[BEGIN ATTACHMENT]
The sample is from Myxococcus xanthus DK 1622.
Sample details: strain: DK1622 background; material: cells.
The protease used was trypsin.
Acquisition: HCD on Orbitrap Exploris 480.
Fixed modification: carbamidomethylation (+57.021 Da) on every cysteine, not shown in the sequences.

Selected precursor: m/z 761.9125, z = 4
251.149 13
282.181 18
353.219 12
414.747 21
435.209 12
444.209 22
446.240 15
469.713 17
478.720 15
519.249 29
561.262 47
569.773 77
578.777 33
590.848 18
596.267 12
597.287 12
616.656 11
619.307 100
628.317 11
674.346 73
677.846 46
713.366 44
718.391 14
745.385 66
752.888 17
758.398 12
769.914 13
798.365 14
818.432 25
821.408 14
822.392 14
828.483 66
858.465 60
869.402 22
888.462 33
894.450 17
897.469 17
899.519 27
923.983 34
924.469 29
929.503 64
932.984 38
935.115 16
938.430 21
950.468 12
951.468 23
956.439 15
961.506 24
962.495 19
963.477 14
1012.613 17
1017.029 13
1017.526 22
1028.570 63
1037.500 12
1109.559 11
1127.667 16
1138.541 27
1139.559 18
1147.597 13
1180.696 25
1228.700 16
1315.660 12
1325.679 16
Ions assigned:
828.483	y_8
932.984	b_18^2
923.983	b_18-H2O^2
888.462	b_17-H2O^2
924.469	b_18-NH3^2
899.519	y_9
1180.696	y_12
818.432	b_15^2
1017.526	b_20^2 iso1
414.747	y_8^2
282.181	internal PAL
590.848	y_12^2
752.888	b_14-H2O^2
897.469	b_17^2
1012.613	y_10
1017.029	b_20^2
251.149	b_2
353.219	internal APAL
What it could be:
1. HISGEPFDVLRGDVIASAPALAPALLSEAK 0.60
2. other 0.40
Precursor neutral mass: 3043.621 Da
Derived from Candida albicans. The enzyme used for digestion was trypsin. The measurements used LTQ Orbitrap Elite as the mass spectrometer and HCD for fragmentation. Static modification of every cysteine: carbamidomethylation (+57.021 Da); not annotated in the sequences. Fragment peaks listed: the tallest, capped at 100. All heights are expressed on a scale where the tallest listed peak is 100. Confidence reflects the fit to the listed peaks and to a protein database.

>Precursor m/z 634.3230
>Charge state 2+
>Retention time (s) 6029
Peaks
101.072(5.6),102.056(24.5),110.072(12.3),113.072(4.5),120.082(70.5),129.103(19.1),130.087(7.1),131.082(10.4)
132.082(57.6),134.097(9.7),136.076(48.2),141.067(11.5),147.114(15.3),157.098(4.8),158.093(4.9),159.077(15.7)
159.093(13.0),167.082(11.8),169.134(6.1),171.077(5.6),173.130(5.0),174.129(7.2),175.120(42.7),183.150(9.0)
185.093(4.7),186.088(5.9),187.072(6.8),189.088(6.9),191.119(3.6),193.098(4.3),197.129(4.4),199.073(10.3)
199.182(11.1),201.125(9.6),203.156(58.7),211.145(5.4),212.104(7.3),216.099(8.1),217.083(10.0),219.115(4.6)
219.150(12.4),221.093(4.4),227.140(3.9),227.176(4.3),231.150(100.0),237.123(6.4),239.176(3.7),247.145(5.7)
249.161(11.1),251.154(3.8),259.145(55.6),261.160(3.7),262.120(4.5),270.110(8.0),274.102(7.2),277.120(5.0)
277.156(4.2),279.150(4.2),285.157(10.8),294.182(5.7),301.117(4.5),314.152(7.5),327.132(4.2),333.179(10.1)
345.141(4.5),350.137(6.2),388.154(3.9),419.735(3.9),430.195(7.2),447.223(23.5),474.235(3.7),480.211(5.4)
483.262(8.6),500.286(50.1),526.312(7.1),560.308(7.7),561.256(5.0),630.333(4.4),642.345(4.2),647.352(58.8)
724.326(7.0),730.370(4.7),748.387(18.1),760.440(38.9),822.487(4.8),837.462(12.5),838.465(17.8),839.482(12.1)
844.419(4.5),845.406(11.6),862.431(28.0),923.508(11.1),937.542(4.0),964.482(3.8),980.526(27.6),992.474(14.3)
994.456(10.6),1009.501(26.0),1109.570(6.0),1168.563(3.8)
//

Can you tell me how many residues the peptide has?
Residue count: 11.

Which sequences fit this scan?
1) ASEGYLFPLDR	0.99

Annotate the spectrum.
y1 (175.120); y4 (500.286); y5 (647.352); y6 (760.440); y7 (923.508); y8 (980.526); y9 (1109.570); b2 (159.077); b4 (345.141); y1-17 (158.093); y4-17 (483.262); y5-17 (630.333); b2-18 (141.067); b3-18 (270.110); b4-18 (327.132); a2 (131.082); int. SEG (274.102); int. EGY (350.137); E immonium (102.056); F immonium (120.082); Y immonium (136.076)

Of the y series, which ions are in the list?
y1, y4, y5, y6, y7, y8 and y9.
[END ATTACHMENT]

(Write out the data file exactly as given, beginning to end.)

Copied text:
The sample is from Myxococcus xanthus DK 1622.
Sample details: strain: DK1622 background; material: cells.
The protease used was trypsin.
Acquisition: HCD on Orbitrap Exploris 480.
Fixed modification: carbamidomethylation (+57.021 Da) on every cysteine, not shown in the sequences.

Selected precursor: m/z 761.9125, z = 4
251.149 13
282.181 18
353.219 12
414.747 21
435.209 12
444.209 22
446.240 15
469.713 17
478.720 15
519.249 29
561.262 47
569.773 77
578.777 33
590.848 18
596.267 12
597.287 12
616.656 11
619.307 100
628.317 11
674.346 73
677.846 46
713.366 44
718.391 14
745.385 66
752.888 17
758.398 12
769.914 13
798.365 14
818.432 25
821.408 14
822.392 14
828.483 66
858.465 60
869.402 22
888.462 33
894.450 17
897.469 17
899.519 27
923.983 34
924.469 29
929.503 64
932.984 38
935.115 16
938.430 21
950.468 12
951.468 23
956.439 15
961.506 24
962.495 19
963.477 14
1012.613 17
1017.029 13
1017.526 22
1028.570 63
1037.500 12
1109.559 11
1127.667 16
1138.541 27
1139.559 18
1147.597 13
1180.696 25
1228.700 16
1315.660 12
1325.679 16
Ions assigned:
828.483	y_8
932.984	b_18^2
923.983	b_18-H2O^2
888.462	b_17-H2O^2
924.469	b_18-NH3^2
899.519	y_9
1180.696	y_12
818.432	b_15^2
1017.526	b_20^2 iso1
414.747	y_8^2
282.181	internal PAL
590.848	y_12^2
752.888	b_14-H2O^2
897.469	b_17^2
1012.613	y_10
1017.029	b_20^2
251.149	b_2
353.219	internal APAL
What it could be:
1. HISGEPFDVLRGDVIASAPALAPALLSEAK 0.60
2. other 0.40
Precursor neutral mass: 3043.621 Da
Derived from Candida albicans. The enzyme used for digestion was trypsin. The measurements used LTQ Orbitrap Elite as the mass spectrometer and HCD for fragmentation. Static modification of every cysteine: carbamidomethylation (+57.021 Da); not annotated in the sequences. Fragment peaks listed: the tallest, capped at 100. All heights are expressed on a scale where the tallest listed peak is 100. Confidence reflects the fit to the listed peaks and to a protein database.

>Precursor m/z 634.3230
>Charge state 2+
>Retention time (s) 6029
Peaks
101.072(5.6),102.056(24.5),110.072(12.3),113.072(4.5),120.082(70.5),129.103(19.1),130.087(7.1),131.082(10.4)
132.082(57.6),134.097(9.7),136.076(48.2),141.067(11.5),147.114(15.3),157.098(4.8),158.093(4.9),159.077(15.7)
159.093(13.0),167.082(11.8),169.134(6.1),171.077(5.6),173.130(5.0),174.129(7.2),175.120(42.7),183.150(9.0)
185.093(4.7),186.088(5.9),187.072(6.8),189.088(6.9),191.119(3.6),193.098(4.3),197.129(4.4),199.073(10.3)
199.182(11.1),201.125(9.6),203.156(58.7),211.145(5.4),212.104(7.3),216.099(8.1),217.083(10.0),219.115(4.6)
219.150(12.4),221.093(4.4),227.140(3.9),227.176(4.3),231.150(100.0),237.123(6.4),239.176(3.7),247.145(5.7)
249.161(11.1),251.154(3.8),259.145(55.6),261.160(3.7),262.120(4.5),270.110(8.0),274.102(7.2),277.120(5.0)
277.156(4.2),279.150(4.2),285.157(10.8),294.182(5.7),301.117(4.5),314.152(7.5),327.132(4.2),333.179(10.1)
345.141(4.5),350.137(6.2),388.154(3.9),419.735(3.9),430.195(7.2),447.223(23.5),474.235(3.7),480.211(5.4)
483.262(8.6),500.286(50.1),526.312(7.1),560.308(7.7),561.256(5.0),630.333(4.4),642.345(4.2),647.352(58.8)
724.326(7.0),730.370(4.7),748.387(18.1),760.440(38.9),822.487(4.8),837.462(12.5),838.465(17.8),839.482(12.1)
844.419(4.5),845.406(11.6),862.431(28.0),923.508(11.1),937.542(4.0),964.482(3.8),980.526(27.6),992.474(14.3)
994.456(10.6),1009.501(26.0),1109.570(6.0),1168.563(3.8)
//

Can you tell me how many residues the peptide has?
Residue count: 11.

Which sequences fit this scan?
1) ASEGYLFPLDR	0.99

Annotate the spectrum.
y1 (175.120); y4 (500.286); y5 (647.352); y6 (760.440); y7 (923.508); y8 (980.526); y9 (1109.570); b2 (159.077); b4 (345.141); y1-17 (158.093); y4-17 (483.262); y5-17 (630.333); b2-18 (141.067); b3-18 (270.110); b4-18 (327.132); a2 (131.082); int. SEG (274.102); int. EGY (350.137); E immonium (102.056); F immonium (120.082); Y immonium (136.076)

Of the y series, which ions are in the list?
y1, y4, y5, y6, y7, y8 and y9.